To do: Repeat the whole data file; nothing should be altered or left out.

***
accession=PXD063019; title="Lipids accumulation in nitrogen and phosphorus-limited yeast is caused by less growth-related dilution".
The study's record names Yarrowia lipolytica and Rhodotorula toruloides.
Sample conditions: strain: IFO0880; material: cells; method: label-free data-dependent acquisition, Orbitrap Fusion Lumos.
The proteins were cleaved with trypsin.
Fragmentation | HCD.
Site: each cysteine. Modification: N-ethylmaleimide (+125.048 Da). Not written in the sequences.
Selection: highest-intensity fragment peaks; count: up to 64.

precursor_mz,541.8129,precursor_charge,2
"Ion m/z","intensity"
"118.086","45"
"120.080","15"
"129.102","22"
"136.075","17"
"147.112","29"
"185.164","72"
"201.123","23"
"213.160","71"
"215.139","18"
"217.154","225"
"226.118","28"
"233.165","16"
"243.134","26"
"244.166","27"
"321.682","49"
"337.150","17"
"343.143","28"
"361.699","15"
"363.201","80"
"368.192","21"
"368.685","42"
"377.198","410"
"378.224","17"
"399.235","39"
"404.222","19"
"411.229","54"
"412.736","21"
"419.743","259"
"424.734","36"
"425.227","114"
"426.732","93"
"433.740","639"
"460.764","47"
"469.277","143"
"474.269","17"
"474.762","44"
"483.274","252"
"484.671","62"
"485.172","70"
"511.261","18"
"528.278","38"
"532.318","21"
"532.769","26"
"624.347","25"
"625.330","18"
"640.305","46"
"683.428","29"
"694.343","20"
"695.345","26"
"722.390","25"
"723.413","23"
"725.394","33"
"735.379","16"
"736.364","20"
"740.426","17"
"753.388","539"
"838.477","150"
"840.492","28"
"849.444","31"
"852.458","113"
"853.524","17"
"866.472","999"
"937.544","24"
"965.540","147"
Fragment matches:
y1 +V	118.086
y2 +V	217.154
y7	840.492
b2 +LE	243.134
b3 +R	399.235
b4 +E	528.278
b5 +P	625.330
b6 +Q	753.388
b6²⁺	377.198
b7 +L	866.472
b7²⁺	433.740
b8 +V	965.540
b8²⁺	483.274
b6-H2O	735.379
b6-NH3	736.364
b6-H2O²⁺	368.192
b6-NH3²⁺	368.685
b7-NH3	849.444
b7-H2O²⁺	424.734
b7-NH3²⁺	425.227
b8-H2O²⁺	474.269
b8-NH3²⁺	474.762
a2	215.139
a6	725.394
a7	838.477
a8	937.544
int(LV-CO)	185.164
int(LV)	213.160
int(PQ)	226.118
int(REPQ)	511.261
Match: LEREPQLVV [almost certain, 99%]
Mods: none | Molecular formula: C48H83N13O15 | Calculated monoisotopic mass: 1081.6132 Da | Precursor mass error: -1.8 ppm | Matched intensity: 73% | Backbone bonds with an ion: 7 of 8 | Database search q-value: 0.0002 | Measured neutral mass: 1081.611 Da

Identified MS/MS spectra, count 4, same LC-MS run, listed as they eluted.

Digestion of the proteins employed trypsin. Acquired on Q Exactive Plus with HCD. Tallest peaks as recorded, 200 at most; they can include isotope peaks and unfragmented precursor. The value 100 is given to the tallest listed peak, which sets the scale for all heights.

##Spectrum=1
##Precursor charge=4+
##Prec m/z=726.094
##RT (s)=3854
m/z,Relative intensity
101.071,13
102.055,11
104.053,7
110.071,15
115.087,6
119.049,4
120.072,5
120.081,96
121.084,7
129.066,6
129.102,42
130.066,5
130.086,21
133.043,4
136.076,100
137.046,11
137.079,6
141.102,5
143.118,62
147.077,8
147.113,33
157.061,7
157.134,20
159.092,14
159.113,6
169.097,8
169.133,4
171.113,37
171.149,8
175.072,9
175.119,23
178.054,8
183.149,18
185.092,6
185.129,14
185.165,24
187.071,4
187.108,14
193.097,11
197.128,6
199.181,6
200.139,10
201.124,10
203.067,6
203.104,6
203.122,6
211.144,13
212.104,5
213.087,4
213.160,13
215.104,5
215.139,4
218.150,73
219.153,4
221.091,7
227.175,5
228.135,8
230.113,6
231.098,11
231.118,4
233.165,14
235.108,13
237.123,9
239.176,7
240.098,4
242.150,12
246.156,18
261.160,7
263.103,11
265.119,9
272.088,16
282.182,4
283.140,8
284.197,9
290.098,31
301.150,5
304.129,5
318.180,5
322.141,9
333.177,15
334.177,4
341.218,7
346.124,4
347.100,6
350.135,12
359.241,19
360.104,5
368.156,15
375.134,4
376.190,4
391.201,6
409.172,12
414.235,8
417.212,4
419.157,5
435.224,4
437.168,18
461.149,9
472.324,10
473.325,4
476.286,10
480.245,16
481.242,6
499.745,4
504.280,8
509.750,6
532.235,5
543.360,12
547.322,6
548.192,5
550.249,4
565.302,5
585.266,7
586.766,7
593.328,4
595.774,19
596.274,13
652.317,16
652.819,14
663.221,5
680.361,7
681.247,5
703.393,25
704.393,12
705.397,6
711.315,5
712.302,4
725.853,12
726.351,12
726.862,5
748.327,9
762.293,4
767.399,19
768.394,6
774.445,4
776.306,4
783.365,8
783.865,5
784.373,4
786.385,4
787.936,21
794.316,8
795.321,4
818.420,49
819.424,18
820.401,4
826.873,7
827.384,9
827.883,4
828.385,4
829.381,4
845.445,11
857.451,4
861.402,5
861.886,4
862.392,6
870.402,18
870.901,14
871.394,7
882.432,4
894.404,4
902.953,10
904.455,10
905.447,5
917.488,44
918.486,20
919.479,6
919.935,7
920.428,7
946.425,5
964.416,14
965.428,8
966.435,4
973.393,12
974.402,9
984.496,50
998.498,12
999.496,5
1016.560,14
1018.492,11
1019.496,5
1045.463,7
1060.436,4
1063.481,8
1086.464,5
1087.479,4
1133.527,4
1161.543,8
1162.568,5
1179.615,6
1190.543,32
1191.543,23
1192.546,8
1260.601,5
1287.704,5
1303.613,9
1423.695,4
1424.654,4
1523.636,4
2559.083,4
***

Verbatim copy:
accession=PXD063019; title="Lipids accumulation in nitrogen and phosphorus-limited yeast is caused by less growth-related dilution".
The study's record names Yarrowia lipolytica and Rhodotorula toruloides.
Sample conditions: strain: IFO0880; material: cells; method: label-free data-dependent acquisition, Orbitrap Fusion Lumos.
The proteins were cleaved with trypsin.
Fragmentation | HCD.
Site: each cysteine. Modification: N-ethylmaleimide (+125.048 Da). Not written in the sequences.
Selection: highest-intensity fragment peaks; count: up to 64.

precursor_mz,541.8129,precursor_charge,2
"Ion m/z","intensity"
"118.086","45"
"120.080","15"
"129.102","22"
"136.075","17"
"147.112","29"
"185.164","72"
"201.123","23"
"213.160","71"
"215.139","18"
"217.154","225"
"226.118","28"
"233.165","16"
"243.134","26"
"244.166","27"
"321.682","49"
"337.150","17"
"343.143","28"
"361.699","15"
"363.201","80"
"368.192","21"
"368.685","42"
"377.198","410"
"378.224","17"
"399.235","39"
"404.222","19"
"411.229","54"
"412.736","21"
"419.743","259"
"424.734","36"
"425.227","114"
"426.732","93"
"433.740","639"
"460.764","47"
"469.277","143"
"474.269","17"
"474.762","44"
"483.274","252"
"484.671","62"
"485.172","70"
"511.261","18"
"528.278","38"
"532.318","21"
"532.769","26"
"624.347","25"
"625.330","18"
"640.305","46"
"683.428","29"
"694.343","20"
"695.345","26"
"722.390","25"
"723.413","23"
"725.394","33"
"735.379","16"
"736.364","20"
"740.426","17"
"753.388","539"
"838.477","150"
"840.492","28"
"849.444","31"
"852.458","113"
"853.524","17"
"866.472","999"
"937.544","24"
"965.540","147"
Fragment matches:
y1 +V	118.086
y2 +V	217.154
y7	840.492
b2 +LE	243.134
b3 +R	399.235
b4 +E	528.278
b5 +P	625.330
b6 +Q	753.388
b6²⁺	377.198
b7 +L	866.472
b7²⁺	433.740
b8 +V	965.540
b8²⁺	483.274
b6-H2O	735.379
b6-NH3	736.364
b6-H2O²⁺	368.192
b6-NH3²⁺	368.685
b7-NH3	849.444
b7-H2O²⁺	424.734
b7-NH3²⁺	425.227
b8-H2O²⁺	474.269
b8-NH3²⁺	474.762
a2	215.139
a6	725.394
a7	838.477
a8	937.544
int(LV-CO)	185.164
int(LV)	213.160
int(PQ)	226.118
int(REPQ)	511.261
Match: LEREPQLVV [almost certain, 99%]
Mods: none | Molecular formula: C48H83N13O15 | Calculated monoisotopic mass: 1081.6132 Da | Precursor mass error: -1.8 ppm | Matched intensity: 73% | Backbone bonds with an ion: 7 of 8 | Database search q-value: 0.0002 | Measured neutral mass: 1081.611 Da

Identified MS/MS spectra, count 4, same LC-MS run, listed as they eluted.

Digestion of the proteins employed trypsin. Acquired on Q Exactive Plus with HCD. Tallest peaks as recorded, 200 at most; they can include isotope peaks and unfragmented precursor. The value 100 is given to the tallest listed peak, which sets the scale for all heights.

##Spectrum=1
##Precursor charge=4+
##Prec m/z=726.094
##RT (s)=3854
m/z,Relative intensity
101.071,13
102.055,11
104.053,7
110.071,15
115.087,6
119.049,4
120.072,5
120.081,96
121.084,7
129.066,6
129.102,42
130.066,5
130.086,21
133.043,4
136.076,100
137.046,11
137.079,6
141.102,5
143.118,62
147.077,8
147.113,33
157.061,7
157.134,20
159.092,14
159.113,6
169.097,8
169.133,4
171.113,37
171.149,8
175.072,9
175.119,23
178.054,8
183.149,18
185.092,6
185.129,14
185.165,24
187.071,4
187.108,14
193.097,11
197.128,6
199.181,6
200.139,10
201.124,10
203.067,6
203.104,6
203.122,6
211.144,13
212.104,5
213.087,4
213.160,13
215.104,5
215.139,4
218.150,73
219.153,4
221.091,7
227.175,5
228.135,8
230.113,6
231.098,11
231.118,4
233.165,14
235.108,13
237.123,9
239.176,7
240.098,4
242.150,12
246.156,18
261.160,7
263.103,11
265.119,9
272.088,16
282.182,4
283.140,8
284.197,9
290.098,31
301.150,5
304.129,5
318.180,5
322.141,9
333.177,15
334.177,4
341.218,7
346.124,4
347.100,6
350.135,12
359.241,19
360.104,5
368.156,15
375.134,4
376.190,4
391.201,6
409.172,12
414.235,8
417.212,4
419.157,5
435.224,4
437.168,18
461.149,9
472.324,10
473.325,4
476.286,10
480.245,16
481.242,6
499.745,4
504.280,8
509.750,6
532.235,5
543.360,12
547.322,6
548.192,5
550.249,4
565.302,5
585.266,7
586.766,7
593.328,4
595.774,19
596.274,13
652.317,16
652.819,14
663.221,5
680.361,7
681.247,5
703.393,25
704.393,12
705.397,6
711.315,5
712.302,4
725.853,12
726.351,12
726.862,5
748.327,9
762.293,4
767.399,19
768.394,6
774.445,4
776.306,4
783.365,8
783.865,5
784.373,4
786.385,4
787.936,21
794.316,8
795.321,4
818.420,49
819.424,18
820.401,4
826.873,7
827.384,9
827.883,4
828.385,4
829.381,4
845.445,11
857.451,4
861.402,5
861.886,4
862.392,6
870.402,18
870.901,14
871.394,7
882.432,4
894.404,4
902.953,10
904.455,10
905.447,5
917.488,44
918.486,20
919.479,6
919.935,7
920.428,7
946.425,5
964.416,14
965.428,8
966.435,4
973.393,12
974.402,9
984.496,50
998.498,12
999.496,5
1016.560,14
1018.492,11
1019.496,5
1045.463,7
1060.436,4
1063.481,8
1086.464,5
1087.479,4
1133.527,4
1161.543,8
1162.568,5
1179.615,6
1190.543,32
1191.543,23
1192.546,8
1260.601,5
1287.704,5
1303.613,9
1423.695,4
1424.654,4
1523.636,4
2559.083,4